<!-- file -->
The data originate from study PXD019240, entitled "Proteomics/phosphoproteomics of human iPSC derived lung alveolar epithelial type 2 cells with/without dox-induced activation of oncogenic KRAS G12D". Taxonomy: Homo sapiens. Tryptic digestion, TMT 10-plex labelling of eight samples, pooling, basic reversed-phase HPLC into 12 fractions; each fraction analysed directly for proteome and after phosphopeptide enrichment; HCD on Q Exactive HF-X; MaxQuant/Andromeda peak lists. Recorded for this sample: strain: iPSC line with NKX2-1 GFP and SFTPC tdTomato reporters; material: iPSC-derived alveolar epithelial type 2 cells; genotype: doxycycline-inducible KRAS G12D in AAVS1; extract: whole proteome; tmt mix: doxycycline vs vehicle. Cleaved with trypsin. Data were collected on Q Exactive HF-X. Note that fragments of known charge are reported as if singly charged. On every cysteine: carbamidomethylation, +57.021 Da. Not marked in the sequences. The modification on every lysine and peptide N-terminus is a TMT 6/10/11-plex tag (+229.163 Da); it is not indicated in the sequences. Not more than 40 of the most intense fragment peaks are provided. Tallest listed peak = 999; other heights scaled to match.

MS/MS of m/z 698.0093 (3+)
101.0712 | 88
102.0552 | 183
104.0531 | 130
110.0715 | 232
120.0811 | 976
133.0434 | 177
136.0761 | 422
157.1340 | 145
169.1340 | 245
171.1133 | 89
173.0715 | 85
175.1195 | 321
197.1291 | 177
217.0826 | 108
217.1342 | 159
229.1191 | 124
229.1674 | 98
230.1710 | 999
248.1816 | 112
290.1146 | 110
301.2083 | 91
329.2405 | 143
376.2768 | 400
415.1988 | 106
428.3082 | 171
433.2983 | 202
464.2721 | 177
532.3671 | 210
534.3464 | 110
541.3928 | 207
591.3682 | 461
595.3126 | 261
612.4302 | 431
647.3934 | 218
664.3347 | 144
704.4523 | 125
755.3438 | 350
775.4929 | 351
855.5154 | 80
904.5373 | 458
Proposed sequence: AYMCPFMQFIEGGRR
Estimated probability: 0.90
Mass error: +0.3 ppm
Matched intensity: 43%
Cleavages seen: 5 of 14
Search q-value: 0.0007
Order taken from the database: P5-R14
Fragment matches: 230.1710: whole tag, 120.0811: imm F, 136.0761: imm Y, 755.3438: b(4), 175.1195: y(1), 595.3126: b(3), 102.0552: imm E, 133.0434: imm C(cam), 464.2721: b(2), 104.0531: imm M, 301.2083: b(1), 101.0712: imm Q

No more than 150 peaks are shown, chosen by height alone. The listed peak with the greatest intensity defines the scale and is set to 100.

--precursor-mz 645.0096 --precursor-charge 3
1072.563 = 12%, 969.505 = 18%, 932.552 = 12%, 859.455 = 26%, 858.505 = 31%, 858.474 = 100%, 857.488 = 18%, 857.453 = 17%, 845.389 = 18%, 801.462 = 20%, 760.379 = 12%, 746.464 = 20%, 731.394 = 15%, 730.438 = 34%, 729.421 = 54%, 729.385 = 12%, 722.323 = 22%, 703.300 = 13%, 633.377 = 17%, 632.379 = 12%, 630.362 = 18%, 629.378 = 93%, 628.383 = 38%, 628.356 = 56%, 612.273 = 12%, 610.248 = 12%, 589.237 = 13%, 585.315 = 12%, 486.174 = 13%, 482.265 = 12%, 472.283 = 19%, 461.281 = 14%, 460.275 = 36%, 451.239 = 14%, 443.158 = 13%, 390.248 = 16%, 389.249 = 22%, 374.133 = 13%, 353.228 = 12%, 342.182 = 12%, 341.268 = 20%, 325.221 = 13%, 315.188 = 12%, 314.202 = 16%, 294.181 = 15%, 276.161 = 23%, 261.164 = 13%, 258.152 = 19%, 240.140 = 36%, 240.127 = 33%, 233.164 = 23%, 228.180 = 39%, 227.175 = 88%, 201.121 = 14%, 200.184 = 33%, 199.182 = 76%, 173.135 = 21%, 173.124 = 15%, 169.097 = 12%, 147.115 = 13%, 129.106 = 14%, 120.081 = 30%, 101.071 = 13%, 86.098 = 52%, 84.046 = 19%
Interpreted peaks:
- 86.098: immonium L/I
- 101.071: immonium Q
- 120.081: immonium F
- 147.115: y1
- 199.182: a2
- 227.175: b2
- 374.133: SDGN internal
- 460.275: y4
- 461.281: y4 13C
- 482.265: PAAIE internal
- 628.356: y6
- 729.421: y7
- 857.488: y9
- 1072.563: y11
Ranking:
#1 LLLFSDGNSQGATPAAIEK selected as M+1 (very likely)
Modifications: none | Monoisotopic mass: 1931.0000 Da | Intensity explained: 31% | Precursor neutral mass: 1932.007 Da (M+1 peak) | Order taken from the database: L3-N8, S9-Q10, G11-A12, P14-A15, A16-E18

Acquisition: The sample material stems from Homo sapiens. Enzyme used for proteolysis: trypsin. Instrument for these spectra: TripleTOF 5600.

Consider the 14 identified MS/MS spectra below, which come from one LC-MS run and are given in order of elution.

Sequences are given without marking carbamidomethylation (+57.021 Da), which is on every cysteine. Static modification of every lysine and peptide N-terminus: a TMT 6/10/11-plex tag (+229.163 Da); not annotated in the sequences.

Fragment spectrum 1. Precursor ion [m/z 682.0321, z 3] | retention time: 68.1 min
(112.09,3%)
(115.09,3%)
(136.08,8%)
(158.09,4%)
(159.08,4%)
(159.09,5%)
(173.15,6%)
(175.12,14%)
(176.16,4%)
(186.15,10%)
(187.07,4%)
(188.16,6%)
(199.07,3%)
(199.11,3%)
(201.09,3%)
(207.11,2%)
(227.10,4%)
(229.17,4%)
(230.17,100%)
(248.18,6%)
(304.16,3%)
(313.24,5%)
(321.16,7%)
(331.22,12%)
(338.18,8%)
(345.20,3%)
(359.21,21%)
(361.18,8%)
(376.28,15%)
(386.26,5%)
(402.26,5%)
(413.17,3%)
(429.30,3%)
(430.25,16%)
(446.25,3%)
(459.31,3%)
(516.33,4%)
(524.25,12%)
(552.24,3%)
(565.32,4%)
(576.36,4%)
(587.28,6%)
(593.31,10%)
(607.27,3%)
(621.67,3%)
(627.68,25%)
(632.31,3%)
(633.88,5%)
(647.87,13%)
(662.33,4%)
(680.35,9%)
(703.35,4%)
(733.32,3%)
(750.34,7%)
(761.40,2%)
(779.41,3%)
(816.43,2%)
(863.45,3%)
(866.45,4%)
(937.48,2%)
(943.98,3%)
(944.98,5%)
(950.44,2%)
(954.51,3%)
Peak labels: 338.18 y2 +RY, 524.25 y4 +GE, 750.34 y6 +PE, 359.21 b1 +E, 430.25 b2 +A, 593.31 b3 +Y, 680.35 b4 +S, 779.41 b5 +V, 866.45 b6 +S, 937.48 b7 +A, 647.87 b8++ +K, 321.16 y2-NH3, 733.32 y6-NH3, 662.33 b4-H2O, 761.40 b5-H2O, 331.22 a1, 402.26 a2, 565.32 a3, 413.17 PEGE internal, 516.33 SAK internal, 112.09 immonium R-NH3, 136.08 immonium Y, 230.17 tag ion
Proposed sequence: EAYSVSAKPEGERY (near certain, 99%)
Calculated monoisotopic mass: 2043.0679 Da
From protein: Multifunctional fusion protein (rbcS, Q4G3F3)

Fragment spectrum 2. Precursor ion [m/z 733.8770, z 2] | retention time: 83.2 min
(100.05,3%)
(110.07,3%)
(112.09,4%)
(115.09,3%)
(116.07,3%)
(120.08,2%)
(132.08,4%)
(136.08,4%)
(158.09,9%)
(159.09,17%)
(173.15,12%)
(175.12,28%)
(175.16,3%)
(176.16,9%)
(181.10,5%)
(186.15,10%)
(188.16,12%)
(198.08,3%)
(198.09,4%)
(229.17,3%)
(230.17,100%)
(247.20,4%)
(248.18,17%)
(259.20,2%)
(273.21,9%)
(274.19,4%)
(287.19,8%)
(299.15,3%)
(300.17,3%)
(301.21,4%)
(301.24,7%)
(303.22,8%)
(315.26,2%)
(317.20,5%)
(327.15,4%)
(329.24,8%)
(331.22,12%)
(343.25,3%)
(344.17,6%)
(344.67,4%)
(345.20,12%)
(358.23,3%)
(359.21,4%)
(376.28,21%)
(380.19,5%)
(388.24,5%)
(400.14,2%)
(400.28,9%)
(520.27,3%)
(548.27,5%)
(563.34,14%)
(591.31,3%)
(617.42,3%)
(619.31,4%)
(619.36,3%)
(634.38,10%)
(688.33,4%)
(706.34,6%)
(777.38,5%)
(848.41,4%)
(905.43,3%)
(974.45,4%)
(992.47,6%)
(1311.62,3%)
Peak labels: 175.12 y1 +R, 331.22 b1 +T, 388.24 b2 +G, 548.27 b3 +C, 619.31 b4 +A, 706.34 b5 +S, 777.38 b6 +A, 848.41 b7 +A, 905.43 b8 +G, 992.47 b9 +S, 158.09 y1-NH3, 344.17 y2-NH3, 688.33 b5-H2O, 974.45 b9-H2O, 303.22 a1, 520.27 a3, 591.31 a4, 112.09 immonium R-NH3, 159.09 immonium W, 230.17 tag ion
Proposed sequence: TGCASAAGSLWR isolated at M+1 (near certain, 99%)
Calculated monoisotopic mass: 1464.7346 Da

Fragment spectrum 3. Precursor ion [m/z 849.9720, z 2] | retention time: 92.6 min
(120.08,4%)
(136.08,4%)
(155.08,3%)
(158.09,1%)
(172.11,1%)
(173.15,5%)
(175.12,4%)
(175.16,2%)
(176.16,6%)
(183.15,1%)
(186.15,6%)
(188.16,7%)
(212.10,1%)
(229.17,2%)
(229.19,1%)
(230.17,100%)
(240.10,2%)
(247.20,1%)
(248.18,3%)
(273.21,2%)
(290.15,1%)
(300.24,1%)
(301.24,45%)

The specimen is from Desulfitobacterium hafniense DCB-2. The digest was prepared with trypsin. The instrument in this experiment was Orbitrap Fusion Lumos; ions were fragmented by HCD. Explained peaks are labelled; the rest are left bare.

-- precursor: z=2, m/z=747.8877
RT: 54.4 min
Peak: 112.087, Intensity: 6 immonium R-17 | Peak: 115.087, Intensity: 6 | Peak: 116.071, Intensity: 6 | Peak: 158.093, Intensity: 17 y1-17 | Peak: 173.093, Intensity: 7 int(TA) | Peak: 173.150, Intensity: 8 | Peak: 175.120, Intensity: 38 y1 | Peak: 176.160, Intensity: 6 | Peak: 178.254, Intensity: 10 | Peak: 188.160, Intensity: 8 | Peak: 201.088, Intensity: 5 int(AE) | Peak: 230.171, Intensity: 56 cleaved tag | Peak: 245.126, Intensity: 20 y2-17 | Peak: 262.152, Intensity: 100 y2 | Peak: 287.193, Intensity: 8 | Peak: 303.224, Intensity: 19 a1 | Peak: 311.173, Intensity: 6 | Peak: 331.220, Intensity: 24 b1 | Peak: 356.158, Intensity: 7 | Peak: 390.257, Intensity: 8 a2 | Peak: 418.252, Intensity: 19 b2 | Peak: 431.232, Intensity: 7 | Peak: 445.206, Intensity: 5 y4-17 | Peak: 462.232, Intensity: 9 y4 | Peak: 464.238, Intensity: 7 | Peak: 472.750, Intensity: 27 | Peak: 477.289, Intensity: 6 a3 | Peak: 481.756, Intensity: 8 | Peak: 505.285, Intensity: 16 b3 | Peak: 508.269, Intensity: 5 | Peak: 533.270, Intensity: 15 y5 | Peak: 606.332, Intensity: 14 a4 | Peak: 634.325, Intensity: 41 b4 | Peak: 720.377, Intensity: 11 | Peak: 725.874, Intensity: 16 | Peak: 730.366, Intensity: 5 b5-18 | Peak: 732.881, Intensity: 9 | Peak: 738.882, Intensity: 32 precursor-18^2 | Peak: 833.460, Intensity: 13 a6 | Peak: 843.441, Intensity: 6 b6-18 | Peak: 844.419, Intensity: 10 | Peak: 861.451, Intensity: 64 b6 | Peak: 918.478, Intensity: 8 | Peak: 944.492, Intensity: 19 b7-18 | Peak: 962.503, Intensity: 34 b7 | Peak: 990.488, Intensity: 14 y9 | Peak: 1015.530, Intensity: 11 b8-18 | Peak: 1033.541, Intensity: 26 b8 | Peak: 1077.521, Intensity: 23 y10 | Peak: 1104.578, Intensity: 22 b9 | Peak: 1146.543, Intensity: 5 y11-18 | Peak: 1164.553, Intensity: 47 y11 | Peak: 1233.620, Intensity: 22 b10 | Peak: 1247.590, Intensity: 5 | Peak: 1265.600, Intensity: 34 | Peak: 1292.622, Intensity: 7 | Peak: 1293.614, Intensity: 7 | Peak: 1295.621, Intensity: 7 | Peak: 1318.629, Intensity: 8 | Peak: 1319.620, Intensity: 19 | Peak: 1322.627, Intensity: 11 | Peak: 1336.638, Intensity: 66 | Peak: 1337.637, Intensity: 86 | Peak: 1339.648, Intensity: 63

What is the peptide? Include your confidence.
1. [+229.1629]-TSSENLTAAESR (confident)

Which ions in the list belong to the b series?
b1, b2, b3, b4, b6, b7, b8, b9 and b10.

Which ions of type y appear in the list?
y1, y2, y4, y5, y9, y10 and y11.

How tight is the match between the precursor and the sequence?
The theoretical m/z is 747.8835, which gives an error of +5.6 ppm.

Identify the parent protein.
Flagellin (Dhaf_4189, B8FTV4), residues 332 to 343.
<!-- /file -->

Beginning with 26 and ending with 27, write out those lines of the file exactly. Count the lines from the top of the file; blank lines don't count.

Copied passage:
415.1988 | 106
428.3082 | 171